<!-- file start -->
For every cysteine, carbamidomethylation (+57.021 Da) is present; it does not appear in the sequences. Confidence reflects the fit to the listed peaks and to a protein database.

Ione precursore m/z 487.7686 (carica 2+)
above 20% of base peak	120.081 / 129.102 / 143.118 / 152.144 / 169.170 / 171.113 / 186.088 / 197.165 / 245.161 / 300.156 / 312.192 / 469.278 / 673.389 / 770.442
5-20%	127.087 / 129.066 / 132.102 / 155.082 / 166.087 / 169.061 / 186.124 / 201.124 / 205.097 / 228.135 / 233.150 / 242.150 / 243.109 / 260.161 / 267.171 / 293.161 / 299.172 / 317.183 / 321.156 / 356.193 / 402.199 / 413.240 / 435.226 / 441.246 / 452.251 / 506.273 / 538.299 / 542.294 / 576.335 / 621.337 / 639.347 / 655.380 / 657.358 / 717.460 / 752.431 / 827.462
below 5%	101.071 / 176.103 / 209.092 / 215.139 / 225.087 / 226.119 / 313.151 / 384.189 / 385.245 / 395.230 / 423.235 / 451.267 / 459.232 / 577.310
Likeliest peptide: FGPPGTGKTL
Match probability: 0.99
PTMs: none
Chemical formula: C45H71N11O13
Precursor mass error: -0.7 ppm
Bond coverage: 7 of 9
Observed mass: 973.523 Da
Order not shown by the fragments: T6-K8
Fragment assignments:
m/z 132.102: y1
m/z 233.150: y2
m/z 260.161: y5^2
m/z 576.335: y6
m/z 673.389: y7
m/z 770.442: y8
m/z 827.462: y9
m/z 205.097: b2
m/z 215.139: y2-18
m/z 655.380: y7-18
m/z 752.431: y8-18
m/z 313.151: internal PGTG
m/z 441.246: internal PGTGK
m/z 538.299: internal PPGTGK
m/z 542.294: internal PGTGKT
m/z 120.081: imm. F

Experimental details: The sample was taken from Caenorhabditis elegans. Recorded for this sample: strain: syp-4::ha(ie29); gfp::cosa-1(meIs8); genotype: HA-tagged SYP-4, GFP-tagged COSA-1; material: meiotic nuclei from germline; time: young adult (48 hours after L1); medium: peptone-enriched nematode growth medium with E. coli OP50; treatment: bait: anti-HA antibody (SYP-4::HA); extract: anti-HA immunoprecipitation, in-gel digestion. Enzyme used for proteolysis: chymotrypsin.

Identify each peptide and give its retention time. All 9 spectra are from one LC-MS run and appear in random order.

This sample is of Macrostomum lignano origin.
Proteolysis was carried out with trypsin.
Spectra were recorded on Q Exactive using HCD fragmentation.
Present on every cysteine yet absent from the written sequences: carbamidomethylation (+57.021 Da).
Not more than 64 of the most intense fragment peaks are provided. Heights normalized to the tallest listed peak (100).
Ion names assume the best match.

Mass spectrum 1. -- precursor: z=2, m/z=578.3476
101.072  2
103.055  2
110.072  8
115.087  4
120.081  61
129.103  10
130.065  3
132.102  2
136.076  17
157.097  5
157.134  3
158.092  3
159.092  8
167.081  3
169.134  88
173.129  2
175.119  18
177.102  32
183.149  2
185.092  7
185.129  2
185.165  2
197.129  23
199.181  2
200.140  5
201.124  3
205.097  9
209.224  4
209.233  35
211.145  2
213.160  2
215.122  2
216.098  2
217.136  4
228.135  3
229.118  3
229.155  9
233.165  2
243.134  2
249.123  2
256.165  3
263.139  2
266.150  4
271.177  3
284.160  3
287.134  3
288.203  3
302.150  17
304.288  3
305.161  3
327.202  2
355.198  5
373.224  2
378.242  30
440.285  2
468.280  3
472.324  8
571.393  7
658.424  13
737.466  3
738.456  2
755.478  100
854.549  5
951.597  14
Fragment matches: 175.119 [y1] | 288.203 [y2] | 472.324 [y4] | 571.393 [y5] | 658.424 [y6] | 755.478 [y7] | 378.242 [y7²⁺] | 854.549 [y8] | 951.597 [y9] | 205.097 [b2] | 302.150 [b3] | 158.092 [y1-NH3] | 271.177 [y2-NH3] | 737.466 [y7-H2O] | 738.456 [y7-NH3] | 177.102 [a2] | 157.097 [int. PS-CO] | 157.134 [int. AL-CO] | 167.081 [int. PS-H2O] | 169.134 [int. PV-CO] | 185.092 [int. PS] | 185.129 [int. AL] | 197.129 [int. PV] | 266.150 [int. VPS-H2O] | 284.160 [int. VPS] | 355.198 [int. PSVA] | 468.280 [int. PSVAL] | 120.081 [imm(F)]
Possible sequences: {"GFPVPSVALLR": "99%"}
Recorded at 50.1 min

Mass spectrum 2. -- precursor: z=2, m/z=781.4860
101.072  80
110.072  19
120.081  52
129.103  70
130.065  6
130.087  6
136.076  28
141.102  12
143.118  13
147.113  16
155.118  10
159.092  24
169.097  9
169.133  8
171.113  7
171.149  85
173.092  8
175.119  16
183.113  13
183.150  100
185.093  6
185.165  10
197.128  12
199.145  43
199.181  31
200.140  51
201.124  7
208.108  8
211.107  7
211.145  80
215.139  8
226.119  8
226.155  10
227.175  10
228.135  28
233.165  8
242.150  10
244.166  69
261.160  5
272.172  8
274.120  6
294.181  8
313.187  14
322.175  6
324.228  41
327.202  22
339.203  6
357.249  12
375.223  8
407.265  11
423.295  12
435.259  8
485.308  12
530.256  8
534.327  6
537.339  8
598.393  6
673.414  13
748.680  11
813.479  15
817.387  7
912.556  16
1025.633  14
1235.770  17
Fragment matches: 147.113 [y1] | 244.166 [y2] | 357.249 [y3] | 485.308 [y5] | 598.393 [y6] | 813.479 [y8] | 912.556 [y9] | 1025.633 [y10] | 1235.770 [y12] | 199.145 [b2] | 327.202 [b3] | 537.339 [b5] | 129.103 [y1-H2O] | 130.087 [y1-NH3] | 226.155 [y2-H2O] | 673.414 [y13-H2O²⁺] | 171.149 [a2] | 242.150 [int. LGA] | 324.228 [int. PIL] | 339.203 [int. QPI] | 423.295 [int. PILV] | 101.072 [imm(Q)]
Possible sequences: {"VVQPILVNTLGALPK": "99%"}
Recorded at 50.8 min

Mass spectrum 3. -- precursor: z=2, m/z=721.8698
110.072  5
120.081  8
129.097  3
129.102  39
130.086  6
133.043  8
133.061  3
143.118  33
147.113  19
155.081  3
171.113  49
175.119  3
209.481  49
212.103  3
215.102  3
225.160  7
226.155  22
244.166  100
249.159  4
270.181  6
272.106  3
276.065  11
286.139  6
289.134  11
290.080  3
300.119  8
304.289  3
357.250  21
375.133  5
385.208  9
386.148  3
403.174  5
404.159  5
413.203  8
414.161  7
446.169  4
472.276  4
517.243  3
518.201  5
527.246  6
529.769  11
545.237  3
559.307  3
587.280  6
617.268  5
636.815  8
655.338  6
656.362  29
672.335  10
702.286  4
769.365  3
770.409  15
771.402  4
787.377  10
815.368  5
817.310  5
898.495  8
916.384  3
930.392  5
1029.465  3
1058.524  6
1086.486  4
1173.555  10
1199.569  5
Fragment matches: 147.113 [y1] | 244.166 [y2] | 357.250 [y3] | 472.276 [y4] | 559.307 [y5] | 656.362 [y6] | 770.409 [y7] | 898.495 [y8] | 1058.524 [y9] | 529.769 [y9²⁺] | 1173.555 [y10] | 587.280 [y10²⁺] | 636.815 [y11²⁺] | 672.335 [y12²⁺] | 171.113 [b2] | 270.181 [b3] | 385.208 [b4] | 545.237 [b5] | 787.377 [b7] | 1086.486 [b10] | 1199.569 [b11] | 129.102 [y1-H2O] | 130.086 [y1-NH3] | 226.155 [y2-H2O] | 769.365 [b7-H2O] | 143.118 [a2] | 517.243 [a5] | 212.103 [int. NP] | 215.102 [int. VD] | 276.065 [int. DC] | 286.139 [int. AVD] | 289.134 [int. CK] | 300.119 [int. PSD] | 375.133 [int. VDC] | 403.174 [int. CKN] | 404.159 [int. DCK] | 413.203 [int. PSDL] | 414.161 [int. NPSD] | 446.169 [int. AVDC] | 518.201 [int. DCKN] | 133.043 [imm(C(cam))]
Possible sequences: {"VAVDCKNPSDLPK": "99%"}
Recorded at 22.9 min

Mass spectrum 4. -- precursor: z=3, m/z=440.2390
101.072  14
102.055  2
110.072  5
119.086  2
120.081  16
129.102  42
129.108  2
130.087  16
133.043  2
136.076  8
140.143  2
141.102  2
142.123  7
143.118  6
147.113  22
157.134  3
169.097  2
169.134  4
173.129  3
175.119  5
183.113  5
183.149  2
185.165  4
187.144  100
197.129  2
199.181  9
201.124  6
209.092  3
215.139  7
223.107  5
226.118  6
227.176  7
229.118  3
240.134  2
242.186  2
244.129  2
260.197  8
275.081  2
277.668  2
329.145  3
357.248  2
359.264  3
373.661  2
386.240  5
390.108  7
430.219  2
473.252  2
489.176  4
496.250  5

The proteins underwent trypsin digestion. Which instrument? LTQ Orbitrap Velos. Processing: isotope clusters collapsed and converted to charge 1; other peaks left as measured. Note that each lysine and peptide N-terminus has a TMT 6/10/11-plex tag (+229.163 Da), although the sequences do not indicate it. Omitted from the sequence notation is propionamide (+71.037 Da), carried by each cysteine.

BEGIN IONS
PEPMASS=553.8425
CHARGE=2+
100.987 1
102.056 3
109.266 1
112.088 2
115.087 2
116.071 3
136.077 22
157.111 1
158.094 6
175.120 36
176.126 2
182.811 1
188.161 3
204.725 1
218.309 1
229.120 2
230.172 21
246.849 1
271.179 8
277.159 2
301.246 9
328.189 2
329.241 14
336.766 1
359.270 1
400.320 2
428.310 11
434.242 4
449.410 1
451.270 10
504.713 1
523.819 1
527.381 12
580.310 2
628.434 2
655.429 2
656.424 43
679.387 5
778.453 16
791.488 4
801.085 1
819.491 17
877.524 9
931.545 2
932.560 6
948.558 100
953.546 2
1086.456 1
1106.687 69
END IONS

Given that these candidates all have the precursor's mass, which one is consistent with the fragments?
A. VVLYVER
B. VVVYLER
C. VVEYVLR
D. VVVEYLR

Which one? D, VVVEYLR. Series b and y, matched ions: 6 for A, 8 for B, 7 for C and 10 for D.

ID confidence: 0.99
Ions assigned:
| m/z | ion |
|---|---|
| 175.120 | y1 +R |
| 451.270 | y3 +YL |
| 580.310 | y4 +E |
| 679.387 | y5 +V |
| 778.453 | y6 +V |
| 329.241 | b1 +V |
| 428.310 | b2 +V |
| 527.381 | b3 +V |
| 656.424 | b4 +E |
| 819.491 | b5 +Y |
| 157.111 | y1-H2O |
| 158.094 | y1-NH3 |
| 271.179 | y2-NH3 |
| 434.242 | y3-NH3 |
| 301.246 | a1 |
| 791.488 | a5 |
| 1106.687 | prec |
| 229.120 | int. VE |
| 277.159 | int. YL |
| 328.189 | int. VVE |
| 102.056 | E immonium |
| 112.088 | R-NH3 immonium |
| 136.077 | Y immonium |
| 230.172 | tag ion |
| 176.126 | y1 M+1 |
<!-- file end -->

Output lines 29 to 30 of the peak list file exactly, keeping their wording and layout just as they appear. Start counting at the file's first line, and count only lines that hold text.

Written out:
m/z 542.294: internal PGTGKT
m/z 120.081: imm. F